She was ushered by her uncle into the only room that was close to the front door of her grandparents’ spacious but very old house. He mumbled something in utter disapproval at her newly shaven head, which looked as a scraped potato in her grandmother’s pot. Clare felt utterly embarrassed though she had done nothing wrong. She thought that she must have looked too ugly to be isolated in her uncle’s private room. She stared at the open window behind which many butterflies roamed. She examined every inch of the wall, stared at nothing then inspected the pictures of a single man’s world, and although she could not then spell the dignified word, its letters loomed large on the ceiling and walls:
F grew gigantic and looked like a lamp-stand with no gold.
O was a circle that had no exit or door.
R restlessly roamed tripping on obstacles on the floor.
L heavily lagged looking lame and forlorn.
N knelt to pray for hair to quickly grow.
F,O,R,L,O and N must have come into the room the moment her uncle turned the knob. Time grew wingless and seconds and minutes crept on the floor. It was a tradition with some parents to have the heads of children shaven to strengthen their hair-roots, but she who recommended the hair chopping did not supply Clare with a cap or hood with which to hide her furless globe. Why was she not at home? Was a shaven head a stigma in any household?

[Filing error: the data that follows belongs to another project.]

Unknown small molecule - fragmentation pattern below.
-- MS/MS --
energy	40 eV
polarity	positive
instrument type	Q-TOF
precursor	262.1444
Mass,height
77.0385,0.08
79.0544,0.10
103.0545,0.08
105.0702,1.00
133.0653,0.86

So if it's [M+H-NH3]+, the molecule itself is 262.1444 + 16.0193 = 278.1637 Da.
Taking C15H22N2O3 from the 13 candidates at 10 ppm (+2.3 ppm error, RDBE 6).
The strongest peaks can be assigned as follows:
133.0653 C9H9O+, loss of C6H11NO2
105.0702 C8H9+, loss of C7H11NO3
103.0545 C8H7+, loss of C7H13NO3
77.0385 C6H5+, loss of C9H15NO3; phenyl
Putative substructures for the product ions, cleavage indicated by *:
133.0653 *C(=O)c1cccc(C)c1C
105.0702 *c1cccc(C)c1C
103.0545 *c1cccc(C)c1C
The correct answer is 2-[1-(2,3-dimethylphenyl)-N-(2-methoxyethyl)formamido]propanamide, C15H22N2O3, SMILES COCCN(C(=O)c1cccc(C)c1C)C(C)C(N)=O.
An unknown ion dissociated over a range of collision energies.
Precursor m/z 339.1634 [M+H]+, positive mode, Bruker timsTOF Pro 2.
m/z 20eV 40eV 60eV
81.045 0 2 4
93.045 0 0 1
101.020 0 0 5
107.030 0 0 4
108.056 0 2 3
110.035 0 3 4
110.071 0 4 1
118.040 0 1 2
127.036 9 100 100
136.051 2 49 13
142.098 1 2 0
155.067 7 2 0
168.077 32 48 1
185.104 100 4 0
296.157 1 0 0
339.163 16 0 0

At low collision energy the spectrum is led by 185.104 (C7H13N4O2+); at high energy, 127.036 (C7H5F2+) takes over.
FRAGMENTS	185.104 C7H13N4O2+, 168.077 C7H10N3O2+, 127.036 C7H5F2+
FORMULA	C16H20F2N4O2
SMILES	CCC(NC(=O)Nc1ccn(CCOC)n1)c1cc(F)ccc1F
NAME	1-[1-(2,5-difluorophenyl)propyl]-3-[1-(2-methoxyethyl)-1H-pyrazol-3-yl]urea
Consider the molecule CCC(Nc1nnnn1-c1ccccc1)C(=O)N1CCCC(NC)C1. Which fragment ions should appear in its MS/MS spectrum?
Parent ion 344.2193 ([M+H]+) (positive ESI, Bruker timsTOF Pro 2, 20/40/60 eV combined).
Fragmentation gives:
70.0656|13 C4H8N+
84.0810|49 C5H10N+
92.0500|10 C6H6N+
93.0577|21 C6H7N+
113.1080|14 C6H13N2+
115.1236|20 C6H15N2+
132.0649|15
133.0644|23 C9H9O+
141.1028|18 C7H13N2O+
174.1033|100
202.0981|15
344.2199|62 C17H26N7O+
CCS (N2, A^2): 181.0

Clare waited for her grandmother who with a hug would calm the heaving and scattered limbs of forlorn. She would ease Clare’s bewilderment and shame with a single kiss on her forehead, fastening a bouquet of violets to the sleek hair, behind the very tiny ear, regaling her nostrils with the soap-scented hand as she, with a snow-white towel dipped in lukewarm water, blotted every mark on an easily blemished slate, a child’s face.
Dr. Susie Gharib is a graduate of the University of
Strathclyde. Her poetry and fiction have appeared in Peeking Cat
Poetry, The Curlew, Plum Tree Tavern, The Ink Pantry, A New Ulster,
Down in the Dirt, the Pennsylvania Literary Journal, Mad Swirl, Leaves
of Ink, the Avalon Literary Review, The Opiate, Miller’s Pond Poetry
Magazine, WestWard Quarterly, Adelaide Literary Magazine, Grey Sparrow
Journal, The Blotter, Foliate Oak Literary Magazine, Crossways, The
Moon Magazine, the Mojave River Review, Dodging the Rain, River Poets
Journal, and Coldnoon.